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Mid-Age Does Not Have to Mean Weight Gain

Written by Paul Wolf

Exercise and cutting calories sounds boring, but it's a sure fire way to keep the pounds off during menopause.

The question keeps changing but the answer is usually the same: Diet and exercise. That's the prescription when it comes to preventing a frustrating side effect of menopause: weight gain.

 
Dr. Andrew Weil on Wellness and Happiness
A good diet and regular exercise are surefire practices to avoid cardiovascular disease in later life.
A University of Pittsburgh study finds weight gain does not have to accompany menopause.
The combination also keeps expanding waistlines in check. 
 

Exercise and a low-fat, reduced-calorie diet can prevent weight gain during menopause, according to a University of Pittsburgh study.

Watch this video on a great fitness routine.

The focus of the study, which tracked 535 women over four-and-a-half years, was the well-recognized connection between diet and exercise and better cardiovascular health.

On the weight-control front, the women who were dieting and exercising lost weight, on average, 0.18 pounds. The control group gained 5.2 pounds, which squares with the norm of about a pound a year of weight gain during midlife.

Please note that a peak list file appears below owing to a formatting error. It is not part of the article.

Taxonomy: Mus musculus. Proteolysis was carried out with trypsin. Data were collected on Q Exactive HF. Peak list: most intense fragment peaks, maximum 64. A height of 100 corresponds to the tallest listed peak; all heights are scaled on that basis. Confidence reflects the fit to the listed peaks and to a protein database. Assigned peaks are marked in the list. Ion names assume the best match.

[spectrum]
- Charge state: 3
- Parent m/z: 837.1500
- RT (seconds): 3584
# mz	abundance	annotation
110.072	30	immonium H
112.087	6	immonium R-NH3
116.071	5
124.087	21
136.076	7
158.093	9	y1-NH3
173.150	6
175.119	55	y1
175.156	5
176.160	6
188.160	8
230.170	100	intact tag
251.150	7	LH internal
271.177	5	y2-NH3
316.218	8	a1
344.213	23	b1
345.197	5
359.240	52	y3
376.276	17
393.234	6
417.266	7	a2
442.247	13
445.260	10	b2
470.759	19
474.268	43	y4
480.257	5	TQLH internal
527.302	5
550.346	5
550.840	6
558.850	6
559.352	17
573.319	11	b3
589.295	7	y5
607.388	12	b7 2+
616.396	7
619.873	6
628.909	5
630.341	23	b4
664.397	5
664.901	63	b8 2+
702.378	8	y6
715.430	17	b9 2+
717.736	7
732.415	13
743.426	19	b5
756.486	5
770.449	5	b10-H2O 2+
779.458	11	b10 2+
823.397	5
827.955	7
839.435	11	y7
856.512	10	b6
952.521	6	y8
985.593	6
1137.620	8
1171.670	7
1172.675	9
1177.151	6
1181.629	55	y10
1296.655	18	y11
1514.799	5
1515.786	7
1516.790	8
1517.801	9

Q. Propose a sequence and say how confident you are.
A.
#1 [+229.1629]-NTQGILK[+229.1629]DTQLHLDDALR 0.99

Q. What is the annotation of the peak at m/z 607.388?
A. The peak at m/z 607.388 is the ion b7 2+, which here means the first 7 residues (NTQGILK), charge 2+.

The inactive, non-dieting group measured no change around the waist, while the lifestyle intervention group actually lost an inch.

"This study proves that weight gain in middle age is preventable using a behavioral approach," said Laurey Simkin-Silverman, Ph.D., assistant professor of epidemiology and co-investigator on the study.

"Weight gain, especially if accompanied by an increase in waist circumference, has major implications for cardiovascular health. But through increased leisure-time physical activity and a low-fat, reduced calorie dietary pattern, women in this study have dramatic success in avoiding this middle-age weight gain."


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